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Six Types: 1) Dipole - Dipole, 2) Hydrogen-Bonding, 3) London Dispersion, 4) Metallic, - PowerPoint PPT Presentation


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Forces holding crystals together. Six Types: 1) Dipole - Dipole, 2) Hydrogen-Bonding, 3) London Dispersion, 4) Metallic, 5) ionic, 6) Covalent (network solids). Types of Crystalline Solids.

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Forces holding crystals together

  • Six Types:

    1) Dipole - Dipole,

    2) Hydrogen-Bonding,

    3) London Dispersion,

    4) Metallic,

    5) ionic,

    6) Covalent (network solids)


Types of crystalline solids
Types of Crystalline Solids

Ionic Solid: contains ions at the points of the lattice that describe the structure of the solid (NaCl).

Molecular Solid: discrete covalently bondedmolecules at each of its lattice points (sucrose, ice).


Types of crystalline solids1
Types of Crystalline Solids

Atomic Solid: Atoms at the points of the lattice that describe the structure of the solid (only one type of atom – diamond, graphite, copper).



Types of crystalline solids3
Types of Crystalline Solids

Molecular Solid: discrete covalently bondedmolecules at each of its lattice points (sucrose, ice).


Intermolecular forces

  • Intermolecular forces (IMF) have to do with

    the attraction between molecules

    versus

    the attraction between atoms within a molecule.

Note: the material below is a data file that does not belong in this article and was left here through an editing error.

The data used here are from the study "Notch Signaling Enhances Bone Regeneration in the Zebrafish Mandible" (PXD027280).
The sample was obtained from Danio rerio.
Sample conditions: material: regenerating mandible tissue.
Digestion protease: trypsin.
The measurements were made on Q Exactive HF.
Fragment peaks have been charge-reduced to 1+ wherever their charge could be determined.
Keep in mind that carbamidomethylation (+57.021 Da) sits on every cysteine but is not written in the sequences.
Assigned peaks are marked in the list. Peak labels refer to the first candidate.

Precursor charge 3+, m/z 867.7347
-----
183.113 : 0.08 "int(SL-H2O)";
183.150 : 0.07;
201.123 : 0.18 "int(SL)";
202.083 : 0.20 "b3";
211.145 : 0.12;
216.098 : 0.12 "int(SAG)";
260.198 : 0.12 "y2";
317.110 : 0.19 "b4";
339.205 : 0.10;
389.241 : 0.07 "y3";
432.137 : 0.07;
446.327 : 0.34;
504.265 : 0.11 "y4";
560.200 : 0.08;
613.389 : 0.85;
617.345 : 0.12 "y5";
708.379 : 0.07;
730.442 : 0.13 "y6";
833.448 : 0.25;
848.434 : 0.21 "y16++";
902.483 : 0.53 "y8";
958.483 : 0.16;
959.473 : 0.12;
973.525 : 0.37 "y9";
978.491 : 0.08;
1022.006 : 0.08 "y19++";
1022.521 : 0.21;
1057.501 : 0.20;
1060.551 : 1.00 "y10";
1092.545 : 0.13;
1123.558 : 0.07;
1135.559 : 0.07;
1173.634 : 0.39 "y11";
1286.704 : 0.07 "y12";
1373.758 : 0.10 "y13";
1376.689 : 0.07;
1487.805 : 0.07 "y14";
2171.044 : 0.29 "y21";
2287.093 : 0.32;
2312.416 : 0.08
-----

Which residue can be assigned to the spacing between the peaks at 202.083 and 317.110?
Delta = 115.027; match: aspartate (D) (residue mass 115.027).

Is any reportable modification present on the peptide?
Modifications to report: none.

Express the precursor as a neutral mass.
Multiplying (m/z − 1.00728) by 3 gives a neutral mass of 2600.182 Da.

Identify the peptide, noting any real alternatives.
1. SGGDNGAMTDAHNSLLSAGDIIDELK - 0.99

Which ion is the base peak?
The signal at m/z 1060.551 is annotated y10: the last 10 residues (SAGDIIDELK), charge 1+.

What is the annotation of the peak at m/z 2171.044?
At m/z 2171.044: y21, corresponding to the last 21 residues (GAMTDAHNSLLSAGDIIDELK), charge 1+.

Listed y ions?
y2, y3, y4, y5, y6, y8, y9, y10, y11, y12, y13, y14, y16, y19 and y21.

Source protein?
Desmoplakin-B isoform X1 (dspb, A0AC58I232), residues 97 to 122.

Molecular solids
Molecular Solids

  • WITHIN MOLECULES,

    STRONG COVALENT BONDS

    BETWEEN MOLECULES,

    RELATIVELY WEAK FORCES (Intermolecular Forces)


Intermolecular forces

  • Two Types:

    1) Dipole - Dipole Forces

    Hydrogen-Bonding

    2) London Dispersion (van der Waals) Forces,


Dipole dipole attractions

+

–

H

Cl

+

–

+

–

+

–

+

–

Dipole - Dipole attractions

  • Polar molecules have a separation of charge

  • Molecules are attracted to each other in a compound by these + and – forces.


Hydrogen bonding
Hydrogen - bonding

  • H-bonding is a special type of dipole - dipole attraction that is very strong

  • It occurs when N, O, or F are bonded to H

  • They are given a special name (H-bonding) because compounds containing these bonds are important in biological systems



London dispersion forces
London Dispersion forces

  • Non-polar molecules do not have

    permanent dipoles.

  • London dispersion (or van der Waal) forces exist in non-polar molecules

    are due to small dipoles that are temporary.


London dispersion forces1
London Dispersion forces

  • Because electrons are moving around in atoms,

    there will be instants when the charge around an atom is not symmetrical

  • The resulting tiny dipoles cause attractions between atoms/molecules


London dispersion forces2
London Dispersion forces

  • relatively weakforces that exist among noble gas atoms and nonpolar molecules. (Ar, C8H18)


London forces
London forces

Induced dipole:

Instantaneous dipole:

Eventually electrons are situated so that tiny dipoles form

A dipole forms in one atom or molecule, inducing a dipole in the other


Metallic solids
METALLIC SOLIDS

Atomic Solid: Metal Atoms at the points of the lattice.


Metallic bonding the electron sea model regular array of cations in a sea of valence electrons